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SUNY Plattsburgh Faculty Say Fitness, Nutrition a Year-Long Resolution

On any given day in the United States from 20 to 25 percent of men and 30 to 40 percent of women are trying to lose weight, and those percentages may be even higher after the holidays, according to Assistant Professor of Nutrition Jorunn Gran-Henriksen.

Most of that weight, however, does not come from seasonal overindulgence. Studies have shown that the average person only gains one or two pounds over the holidays.

The problem is, over time, those pounds can add up. 

Fueling Your Way to Good Health

For those of us wanting to drop that weight before it adds up, Gran-Henriksen offers these tips:

  • Calories count. The fewer calories we consume, the more pounds we lose. This is not such a simple equation, however, because consuming less may also result in a drop in our metabolism, making it harder to lose weight. To make up for this, exercise is key.
  • Satisfy your stomach. Although a calorie is a calorie, satiety differs from food to food. Some foods naturally fill you up better and keep you feeling fuller longer. Look for protein, fiber and healthy fats — those that are not from animals, with the exception of fish. Together, protein and fat trigger the release of intestinal hormones that slow stomach emptying and prolong feelings of fullness. Fiber also slows the stomach helping you stay full longer.
  • Include fruits and vegetables. These are high in fiber, vitamins, minerals and antioxidants and low in calories. Aim for at least four cups a day by including these in most meals.
  • Go nuts. Nuts have it all — protein, fiber and healthy fat. But they also have a lot of calories, so one handful is generally enough.
  • Look for whole grain goodness. Make at least half your grain intake whole grain. As a rule, search for items with at least two grams of fiber per serving.
  • Beware the low-fat label. Manufacturers often make up for reductions in fat by adding sugar. As a result, their products might not be as low in calories as you think.
  • Consider why you are eating. Most overeating doesn’t come from hunger but from appetite or a psychological desire to eat. Something looks good and smells good. Everyone else is eating it, and it’s there, so we eat it.
  • Be there. Studies show that distracted eating results in more calories consumed. Turn off the TV. Stop messing with the computer. Sit down. See your food. Smell it. Taste it. Enjoy it, and you’ll be likely to eat a lot less.
  • Imitate success. According to the National Weight Control Registry, people who successfully lose weight and keep it off tend to do the following:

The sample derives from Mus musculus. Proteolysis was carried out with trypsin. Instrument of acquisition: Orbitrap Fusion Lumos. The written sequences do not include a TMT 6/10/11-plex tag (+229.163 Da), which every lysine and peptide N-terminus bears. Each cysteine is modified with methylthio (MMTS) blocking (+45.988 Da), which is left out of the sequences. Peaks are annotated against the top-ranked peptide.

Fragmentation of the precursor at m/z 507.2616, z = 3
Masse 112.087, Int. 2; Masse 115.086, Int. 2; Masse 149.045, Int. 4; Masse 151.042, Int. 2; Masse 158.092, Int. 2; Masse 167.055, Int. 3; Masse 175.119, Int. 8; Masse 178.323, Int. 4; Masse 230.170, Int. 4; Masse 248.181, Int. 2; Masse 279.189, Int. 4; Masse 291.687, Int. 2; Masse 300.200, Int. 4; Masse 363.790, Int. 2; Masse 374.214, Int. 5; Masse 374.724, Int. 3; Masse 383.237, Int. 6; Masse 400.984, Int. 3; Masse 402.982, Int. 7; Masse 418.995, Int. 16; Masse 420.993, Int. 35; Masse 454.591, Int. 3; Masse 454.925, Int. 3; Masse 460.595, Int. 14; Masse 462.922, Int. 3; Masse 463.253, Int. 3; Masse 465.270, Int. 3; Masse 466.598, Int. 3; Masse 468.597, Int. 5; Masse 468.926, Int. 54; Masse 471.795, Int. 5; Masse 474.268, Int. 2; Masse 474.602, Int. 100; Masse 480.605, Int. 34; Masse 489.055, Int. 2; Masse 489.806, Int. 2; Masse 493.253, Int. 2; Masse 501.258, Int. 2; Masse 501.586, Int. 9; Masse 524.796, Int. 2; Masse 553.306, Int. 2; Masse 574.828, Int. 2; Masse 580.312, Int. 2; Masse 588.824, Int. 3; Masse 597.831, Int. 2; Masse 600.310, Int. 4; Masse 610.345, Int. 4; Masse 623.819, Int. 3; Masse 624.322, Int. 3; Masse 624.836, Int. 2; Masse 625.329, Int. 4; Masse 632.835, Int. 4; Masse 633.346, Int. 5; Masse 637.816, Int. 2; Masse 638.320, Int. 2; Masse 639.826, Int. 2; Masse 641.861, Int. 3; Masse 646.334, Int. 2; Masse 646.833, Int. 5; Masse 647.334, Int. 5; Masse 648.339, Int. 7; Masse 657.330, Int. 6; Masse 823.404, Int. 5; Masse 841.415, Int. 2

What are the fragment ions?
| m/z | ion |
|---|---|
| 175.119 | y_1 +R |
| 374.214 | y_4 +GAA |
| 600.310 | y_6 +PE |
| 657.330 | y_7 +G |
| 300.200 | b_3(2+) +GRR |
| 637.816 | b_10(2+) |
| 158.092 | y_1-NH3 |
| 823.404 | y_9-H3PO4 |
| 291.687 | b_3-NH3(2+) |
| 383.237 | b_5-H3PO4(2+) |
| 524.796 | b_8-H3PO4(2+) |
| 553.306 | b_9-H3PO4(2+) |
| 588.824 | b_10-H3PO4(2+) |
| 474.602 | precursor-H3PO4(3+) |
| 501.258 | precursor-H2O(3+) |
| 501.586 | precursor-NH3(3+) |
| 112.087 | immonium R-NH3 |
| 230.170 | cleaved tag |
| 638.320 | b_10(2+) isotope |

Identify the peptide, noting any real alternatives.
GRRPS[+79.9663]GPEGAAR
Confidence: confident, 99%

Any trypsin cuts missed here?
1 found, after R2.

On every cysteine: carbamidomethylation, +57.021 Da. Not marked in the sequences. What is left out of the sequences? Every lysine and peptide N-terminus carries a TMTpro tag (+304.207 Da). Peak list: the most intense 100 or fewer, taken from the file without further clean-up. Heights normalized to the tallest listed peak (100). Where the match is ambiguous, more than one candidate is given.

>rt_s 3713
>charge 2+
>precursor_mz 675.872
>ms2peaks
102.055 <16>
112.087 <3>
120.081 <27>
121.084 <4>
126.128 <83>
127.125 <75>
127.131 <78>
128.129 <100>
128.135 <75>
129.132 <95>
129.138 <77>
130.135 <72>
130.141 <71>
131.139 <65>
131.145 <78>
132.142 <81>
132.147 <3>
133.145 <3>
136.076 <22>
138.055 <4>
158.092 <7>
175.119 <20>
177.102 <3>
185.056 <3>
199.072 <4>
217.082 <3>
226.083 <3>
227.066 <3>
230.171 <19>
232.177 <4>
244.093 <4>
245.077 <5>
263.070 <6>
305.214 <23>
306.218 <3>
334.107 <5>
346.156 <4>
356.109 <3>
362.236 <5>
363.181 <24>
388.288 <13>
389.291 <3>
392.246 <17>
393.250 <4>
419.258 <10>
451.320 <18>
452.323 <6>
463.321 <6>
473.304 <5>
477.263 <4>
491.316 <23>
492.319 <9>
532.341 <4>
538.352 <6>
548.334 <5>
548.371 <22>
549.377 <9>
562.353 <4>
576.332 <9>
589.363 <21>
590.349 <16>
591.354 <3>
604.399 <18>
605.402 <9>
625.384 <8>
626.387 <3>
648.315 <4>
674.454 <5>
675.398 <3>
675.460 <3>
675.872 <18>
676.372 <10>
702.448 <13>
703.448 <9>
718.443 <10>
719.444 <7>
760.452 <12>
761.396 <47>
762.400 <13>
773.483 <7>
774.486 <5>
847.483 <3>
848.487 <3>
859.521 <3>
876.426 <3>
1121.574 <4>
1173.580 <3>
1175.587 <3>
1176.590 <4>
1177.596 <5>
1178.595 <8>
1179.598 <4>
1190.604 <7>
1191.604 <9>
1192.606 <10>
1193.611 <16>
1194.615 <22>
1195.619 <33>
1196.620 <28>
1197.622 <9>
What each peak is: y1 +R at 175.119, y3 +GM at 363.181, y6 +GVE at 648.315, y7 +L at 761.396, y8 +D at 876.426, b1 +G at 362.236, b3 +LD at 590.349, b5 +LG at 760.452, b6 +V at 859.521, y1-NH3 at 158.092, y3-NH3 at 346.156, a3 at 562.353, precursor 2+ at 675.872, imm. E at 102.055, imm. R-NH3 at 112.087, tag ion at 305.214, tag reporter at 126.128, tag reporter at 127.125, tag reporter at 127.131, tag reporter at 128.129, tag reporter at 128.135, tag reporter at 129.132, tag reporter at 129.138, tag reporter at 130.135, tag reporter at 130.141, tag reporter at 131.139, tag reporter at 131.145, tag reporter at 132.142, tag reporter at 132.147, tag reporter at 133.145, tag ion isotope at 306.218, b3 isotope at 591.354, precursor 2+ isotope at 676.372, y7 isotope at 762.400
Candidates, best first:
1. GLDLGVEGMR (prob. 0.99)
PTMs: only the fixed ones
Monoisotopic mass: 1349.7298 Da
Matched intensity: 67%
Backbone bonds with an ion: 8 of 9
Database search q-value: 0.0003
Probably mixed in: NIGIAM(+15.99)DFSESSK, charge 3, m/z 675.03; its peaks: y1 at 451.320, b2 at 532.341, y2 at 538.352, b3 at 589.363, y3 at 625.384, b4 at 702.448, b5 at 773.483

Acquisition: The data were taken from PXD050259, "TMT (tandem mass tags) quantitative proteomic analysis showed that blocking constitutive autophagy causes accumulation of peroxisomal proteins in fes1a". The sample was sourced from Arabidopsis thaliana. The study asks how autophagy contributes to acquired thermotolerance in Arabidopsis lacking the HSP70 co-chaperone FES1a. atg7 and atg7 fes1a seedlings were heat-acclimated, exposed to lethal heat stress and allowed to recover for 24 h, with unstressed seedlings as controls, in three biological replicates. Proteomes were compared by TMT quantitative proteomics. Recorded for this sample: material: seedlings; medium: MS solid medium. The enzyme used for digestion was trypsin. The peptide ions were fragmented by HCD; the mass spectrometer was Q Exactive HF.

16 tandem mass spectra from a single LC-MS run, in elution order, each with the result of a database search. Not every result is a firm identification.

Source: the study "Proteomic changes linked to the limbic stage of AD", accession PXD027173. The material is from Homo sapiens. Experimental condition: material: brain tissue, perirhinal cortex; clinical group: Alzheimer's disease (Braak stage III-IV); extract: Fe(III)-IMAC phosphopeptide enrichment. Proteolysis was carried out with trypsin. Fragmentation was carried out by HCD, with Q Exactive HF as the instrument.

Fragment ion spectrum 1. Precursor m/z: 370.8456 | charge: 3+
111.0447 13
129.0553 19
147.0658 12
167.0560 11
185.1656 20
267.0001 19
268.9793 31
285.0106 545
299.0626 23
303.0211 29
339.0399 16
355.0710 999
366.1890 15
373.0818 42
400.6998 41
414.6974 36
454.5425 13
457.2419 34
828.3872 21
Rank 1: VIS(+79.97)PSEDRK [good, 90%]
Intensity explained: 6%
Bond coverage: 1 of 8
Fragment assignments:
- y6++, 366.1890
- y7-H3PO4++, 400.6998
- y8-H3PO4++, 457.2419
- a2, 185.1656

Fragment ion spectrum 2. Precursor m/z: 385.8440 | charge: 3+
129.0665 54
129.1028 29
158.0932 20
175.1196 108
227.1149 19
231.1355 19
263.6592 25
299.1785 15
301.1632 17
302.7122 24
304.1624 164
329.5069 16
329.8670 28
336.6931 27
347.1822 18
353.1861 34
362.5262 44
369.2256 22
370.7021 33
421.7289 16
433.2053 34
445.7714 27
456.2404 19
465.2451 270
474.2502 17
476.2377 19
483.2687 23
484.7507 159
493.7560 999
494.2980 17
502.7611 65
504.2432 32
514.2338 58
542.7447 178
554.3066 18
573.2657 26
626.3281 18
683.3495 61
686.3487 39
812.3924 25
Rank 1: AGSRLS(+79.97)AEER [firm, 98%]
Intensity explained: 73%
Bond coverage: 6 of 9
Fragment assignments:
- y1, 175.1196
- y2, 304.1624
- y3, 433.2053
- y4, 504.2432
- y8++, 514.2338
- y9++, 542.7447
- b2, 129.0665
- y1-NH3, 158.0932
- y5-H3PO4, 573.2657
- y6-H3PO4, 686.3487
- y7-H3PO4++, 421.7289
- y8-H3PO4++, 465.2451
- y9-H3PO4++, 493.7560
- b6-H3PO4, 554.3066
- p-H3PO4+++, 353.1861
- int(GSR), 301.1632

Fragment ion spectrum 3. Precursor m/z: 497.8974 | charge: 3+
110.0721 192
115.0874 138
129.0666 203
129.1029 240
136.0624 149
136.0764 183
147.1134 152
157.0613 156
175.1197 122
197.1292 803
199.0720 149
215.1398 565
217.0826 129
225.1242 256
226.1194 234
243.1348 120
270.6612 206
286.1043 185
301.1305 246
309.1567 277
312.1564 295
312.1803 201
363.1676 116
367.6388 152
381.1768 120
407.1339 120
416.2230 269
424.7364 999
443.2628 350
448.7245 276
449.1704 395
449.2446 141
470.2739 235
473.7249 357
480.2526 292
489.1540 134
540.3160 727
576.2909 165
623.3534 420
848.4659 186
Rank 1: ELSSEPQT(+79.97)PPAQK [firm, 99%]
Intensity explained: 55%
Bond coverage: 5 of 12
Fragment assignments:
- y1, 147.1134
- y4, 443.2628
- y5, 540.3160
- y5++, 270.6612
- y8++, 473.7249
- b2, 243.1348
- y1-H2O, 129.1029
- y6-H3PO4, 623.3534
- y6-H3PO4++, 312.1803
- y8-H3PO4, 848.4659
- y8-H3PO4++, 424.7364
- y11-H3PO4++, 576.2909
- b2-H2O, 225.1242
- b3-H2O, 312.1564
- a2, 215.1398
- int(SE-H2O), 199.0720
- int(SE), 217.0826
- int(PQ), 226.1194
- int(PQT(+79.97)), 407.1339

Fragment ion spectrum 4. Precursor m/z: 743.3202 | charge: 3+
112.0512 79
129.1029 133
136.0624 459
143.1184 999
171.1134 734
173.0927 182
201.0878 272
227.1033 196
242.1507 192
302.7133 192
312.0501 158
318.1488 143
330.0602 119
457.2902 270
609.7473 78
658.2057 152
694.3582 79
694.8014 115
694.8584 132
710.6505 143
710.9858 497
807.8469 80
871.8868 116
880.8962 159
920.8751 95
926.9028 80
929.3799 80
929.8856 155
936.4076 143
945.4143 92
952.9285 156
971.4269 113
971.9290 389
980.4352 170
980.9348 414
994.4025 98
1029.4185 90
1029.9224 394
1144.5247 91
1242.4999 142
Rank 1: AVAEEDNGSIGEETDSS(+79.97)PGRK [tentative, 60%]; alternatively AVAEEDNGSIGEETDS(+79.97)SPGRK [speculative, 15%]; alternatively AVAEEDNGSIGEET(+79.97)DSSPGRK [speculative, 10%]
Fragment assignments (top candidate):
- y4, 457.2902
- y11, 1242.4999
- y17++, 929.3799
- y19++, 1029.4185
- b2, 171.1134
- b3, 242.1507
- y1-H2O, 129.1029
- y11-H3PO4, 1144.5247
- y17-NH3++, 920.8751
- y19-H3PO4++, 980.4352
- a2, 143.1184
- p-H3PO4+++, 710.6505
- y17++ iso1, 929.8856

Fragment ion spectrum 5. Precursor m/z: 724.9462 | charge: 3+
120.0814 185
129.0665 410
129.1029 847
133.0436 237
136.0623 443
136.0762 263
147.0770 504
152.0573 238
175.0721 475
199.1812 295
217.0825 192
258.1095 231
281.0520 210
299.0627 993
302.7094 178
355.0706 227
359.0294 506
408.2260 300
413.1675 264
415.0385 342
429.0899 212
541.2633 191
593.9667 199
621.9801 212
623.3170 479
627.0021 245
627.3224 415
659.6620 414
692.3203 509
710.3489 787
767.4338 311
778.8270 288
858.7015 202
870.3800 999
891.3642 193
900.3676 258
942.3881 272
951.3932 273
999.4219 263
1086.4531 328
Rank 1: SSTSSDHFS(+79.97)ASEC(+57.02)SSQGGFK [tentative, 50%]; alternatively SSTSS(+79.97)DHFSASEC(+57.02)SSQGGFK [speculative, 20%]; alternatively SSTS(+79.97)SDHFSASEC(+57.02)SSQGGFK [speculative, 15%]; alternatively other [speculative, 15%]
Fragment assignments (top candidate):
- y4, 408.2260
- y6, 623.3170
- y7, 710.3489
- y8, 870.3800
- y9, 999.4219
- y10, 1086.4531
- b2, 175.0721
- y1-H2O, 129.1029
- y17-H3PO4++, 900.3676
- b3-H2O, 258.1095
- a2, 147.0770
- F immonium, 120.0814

• Be somewhat careful with fat intake. Fat is dense in calories. One teaspoon of butter, for instance, equals 45 calories. One teaspoon of sugar equals 16 calories.
    • Eat breakfast. It really is one of the most important meals of the day.
    • Avoid skipping meals. This can lead to overeating later.
    • Exercise from 60 to 90 minutes a day.
    • Keep extras to 200 calories a day.
  • Don’t set your sights too high. A realistic goal would be to lose no more than 5 to 10 percent of your body weight. Anything more than that, and you’re likely setting yourself up for failure.

Finally, Gran-Henriksen says, successful weight loss or control should be measured not by pounds lost but by health gained.

Getting Physical

You’ve thought about diet. Now it’s time to think exercise. SUNY Plattsburgh Fitness Center Director Matt Salvatore G’02 has a checklist to get you started:

  • Get real. Set realistic goals and have realistic expectations. Create short-term goals that lead to long-term success.
  • Get checked out. Make an appointment with your physician to review risk factors and assess what health markers are most in need of attention.
  • Find the best spot. Seek a suitable, conducive place to exercise whether at home, outside or at your local fitness center or health club. Exercise should be an energizing, motivating aspect of your day.
  • Get help. Enlist the assistance of a certified personal trainer to provide education, motivation and safe and effective exercise instruction. You will find it well worth the investment.
  • Do think nutrition. As Gran-Henriksen suggested, you should find ways to foster a positive relationship between diet and exercise.
  • Nurture your body. Get plenty of rest, and drink plenty of fluids.
  • Just get up and do something. If nothing else, simply find ways to become more active. Your metabolism will respond in kind.

Salvatore reminds alumni, faculty and students that they are all eligible for memberships at the Fitness Center.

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